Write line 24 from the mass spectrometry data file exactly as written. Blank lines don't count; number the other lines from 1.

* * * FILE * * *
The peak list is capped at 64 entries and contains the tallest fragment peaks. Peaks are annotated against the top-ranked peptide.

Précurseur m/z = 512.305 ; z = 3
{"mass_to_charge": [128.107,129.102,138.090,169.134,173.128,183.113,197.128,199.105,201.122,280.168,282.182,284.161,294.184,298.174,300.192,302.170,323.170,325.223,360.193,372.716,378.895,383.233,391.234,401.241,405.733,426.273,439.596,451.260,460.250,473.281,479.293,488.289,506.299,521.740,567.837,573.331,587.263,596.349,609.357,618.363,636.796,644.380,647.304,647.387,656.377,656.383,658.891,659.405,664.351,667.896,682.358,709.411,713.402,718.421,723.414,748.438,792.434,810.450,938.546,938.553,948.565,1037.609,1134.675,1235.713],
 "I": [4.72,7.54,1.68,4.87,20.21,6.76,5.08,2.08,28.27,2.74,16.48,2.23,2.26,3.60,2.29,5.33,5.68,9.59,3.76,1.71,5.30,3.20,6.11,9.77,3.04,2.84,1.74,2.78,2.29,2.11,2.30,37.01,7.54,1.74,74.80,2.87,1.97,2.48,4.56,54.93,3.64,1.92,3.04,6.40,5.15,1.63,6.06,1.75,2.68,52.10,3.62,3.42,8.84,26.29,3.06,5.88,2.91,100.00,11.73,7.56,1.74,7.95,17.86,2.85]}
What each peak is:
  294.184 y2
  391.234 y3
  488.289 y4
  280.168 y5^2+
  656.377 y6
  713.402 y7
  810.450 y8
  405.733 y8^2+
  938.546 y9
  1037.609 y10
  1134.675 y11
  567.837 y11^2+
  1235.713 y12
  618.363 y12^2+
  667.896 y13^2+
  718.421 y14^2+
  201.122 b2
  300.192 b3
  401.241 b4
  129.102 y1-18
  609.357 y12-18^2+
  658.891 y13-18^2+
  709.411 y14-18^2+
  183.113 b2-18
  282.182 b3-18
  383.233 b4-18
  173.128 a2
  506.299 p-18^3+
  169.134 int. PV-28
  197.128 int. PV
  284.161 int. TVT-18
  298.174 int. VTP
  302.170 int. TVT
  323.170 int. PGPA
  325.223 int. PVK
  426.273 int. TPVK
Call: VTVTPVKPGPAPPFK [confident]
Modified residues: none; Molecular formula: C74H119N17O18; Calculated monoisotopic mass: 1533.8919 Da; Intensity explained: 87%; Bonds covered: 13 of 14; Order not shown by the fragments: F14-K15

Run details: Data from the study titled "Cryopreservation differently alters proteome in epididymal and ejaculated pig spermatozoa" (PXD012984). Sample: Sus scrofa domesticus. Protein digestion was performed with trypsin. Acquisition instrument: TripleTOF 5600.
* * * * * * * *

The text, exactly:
  401.241 b4